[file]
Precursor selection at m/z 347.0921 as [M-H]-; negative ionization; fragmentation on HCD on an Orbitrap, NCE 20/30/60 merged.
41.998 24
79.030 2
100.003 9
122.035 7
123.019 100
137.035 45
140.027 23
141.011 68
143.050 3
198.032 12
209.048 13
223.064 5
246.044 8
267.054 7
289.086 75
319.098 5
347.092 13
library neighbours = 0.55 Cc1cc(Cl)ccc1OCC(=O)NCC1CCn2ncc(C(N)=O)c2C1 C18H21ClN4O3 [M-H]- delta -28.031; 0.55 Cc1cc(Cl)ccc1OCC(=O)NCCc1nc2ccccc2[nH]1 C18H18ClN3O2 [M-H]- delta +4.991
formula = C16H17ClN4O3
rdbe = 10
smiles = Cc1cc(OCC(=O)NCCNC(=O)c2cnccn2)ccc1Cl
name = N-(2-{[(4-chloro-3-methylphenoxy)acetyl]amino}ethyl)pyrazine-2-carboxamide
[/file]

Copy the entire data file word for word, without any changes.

Precursor selection at m/z 347.0921 as [M-H]-; negative ionization; fragmentation on HCD on an Orbitrap, NCE 20/30/60 merged.
41.998 24
79.030 2
100.003 9
122.035 7
123.019 100
137.035 45
140.027 23
141.011 68
143.050 3
198.032 12
209.048 13
223.064 5
246.044 8
267.054 7
289.086 75
319.098 5
347.092 13
library neighbours = 0.55 Cc1cc(Cl)ccc1OCC(=O)NCC1CCn2ncc(C(N)=O)c2C1 C18H21ClN4O3 [M-H]- delta -28.031; 0.55 Cc1cc(Cl)ccc1OCC(=O)NCCc1nc2ccccc2[nH]1 C18H18ClN3O2 [M-H]- delta +4.991
formula = C16H17ClN4O3
rdbe = 10
smiles = Cc1cc(OCC(=O)NCCNC(=O)c2cnccn2)ccc1Cl
name = N-(2-{[(4-chloro-3-methylphenoxy)acetyl]amino}ethyl)pyrazine-2-carboxamide